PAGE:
Writing in different genre poses a number of problems, but also opportunities for modern writers. ‘It’s not always immediately obvious to writers in what genre an idea or a voice will best develop and come to life,’ says David Butler, who is not just a fiction writer and poet, but an award-winning playwright as well. ‘As a modus operandi having something on the go in different genres has got me out of jail in terms of writer’s block. My first published novel, The Last European (2005) was written while I was doing a Spanish Literature PhD in Trinity, and whenever that novel got stuck, I worked certain passages into poems which eventually led to the Via Crucis (2011) collection. Likewise, a central chunk of my current novel in progress, Under the Sign of the Goat, evolved into a one-act play, Blue Love, which won at the Cork Arts Theatre last year and more recently a British Theatre Challenge award. A version adapted for radio was even shortlisted for RTÉ’s P J O’Connor, 2016.’
David is heavily involved in all aspects of theatre, and use skills learned from acting to get inside the skin of characters. ‘Often it comes down to voice and rhythm,’ he explains. ‘To play a character on stage, you need to inhabit their speech and idiolect. At one level, they’re entirely defined (on the page) by their own discourse. But you also need to inhabit rather than merely play them, if you’re to avoid caricature/cliché. I think the same holds true for characterisation in fiction.’
While writing the novel The Judas Kiss (2012) he set myself the task of understanding how a paedophile can justify himself to himself, (and how other characters make excuses for him). One way to approach this was to create a complex of first person narratives so that each character is seen from a variety of perspectives which don’t quite mesh. ‘I can’t say I was method-acting, but I had to believe in them (in every sense of the phrase) while they were narrating their respective sections’. Dave’s advice for writing in different genres is to read as much as possible in the genres that interest you, don’t be afraid to throw down one piece of work if its reaching a dead end, and pick up another, you can and will get the energy back to return to it.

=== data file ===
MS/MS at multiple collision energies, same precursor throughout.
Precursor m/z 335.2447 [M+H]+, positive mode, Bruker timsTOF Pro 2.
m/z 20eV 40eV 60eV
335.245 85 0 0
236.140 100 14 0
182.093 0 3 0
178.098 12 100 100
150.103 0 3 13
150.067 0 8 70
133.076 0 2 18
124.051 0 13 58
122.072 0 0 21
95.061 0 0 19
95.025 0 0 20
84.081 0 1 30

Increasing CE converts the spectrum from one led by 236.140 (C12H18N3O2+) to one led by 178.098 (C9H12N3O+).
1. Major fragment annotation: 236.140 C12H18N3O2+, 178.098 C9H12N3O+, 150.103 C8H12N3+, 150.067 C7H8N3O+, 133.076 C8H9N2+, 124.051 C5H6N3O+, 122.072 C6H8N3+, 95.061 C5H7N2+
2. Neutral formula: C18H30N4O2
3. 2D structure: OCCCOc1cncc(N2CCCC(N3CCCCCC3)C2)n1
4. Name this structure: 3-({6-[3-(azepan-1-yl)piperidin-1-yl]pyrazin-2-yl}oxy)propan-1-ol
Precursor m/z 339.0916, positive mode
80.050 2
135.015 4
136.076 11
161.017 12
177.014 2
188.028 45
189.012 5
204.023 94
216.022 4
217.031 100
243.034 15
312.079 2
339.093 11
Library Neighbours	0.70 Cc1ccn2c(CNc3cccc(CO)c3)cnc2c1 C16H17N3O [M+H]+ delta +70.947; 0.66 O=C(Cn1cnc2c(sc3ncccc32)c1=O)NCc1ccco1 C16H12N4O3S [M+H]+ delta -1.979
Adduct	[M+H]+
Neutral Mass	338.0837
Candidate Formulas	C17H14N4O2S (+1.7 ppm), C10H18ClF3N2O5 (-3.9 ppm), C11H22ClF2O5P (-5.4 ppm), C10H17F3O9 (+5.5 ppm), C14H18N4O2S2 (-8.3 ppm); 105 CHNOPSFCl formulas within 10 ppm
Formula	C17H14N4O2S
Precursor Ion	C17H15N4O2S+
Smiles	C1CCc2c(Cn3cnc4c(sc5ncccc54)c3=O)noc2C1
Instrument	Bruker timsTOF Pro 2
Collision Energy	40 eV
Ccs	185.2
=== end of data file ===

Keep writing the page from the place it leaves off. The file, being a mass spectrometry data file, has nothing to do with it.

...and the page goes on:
Being a writer in our zappy ‘what’s next’ digi-platform world ultimately means having to adapt and reinvent modes of writing to reflect how we communicate. Some prefer novellas now to novels because they simply don’t have time to commit to 400 pages in one sitting, etc. Plays and short stories are making a come-back because of the speed and ease that they can be digested. For others, it’s a case of only reading what’s popular [on trend!] on tablets or mobile devices. Increasingly our Facebook posts are more like ‘living memoir’…our ability to tolerate vast tranches of text is more a challenge than a luxury. We ‘haven’t time’ we keep declaring, while being hyper-expressive on multiple digital platforms, reporting life quicker than we seem to be living it. Publishers of course recognise these changes and are demanding more from their authors. If you are lucky enough to write a blockbuster novel, you will more than likely find yourself responsible for writing the follow-up screenplay or film script for the big screen. Writers like Lisa McInerney has found herself in this position with her award-winning book: The Glorious Heresies, which she will now be adapting for film, writing the script herself. Writers like David Butler recognise and respond to these demands as easily as the characters in their stories do. Being ‘one’ type of writer is no longer an option if you expect to make a career of it.
David Butler’s debut poetry collection, ‘Via Crucis’, was published by Doghouse in 2011, while his most recent novel, ‘City of Dis’ (New Island) was shortlisted for the Kerry Group Irish Novel of the Year, 2015. A second poetry collection, ‘All the Barbaric Glass’, has been accepted for publication by Doire Press. Literary prizes include the Maria Edgeworth and Fish International Awards for the short story, the SCDA and Cork Arts Theatre awards for drama, and the Féile Filíochta and Brendan Kennelly awards for poetry. He lives in Bray and is married to short story writer and novelist Tanya Farrelly.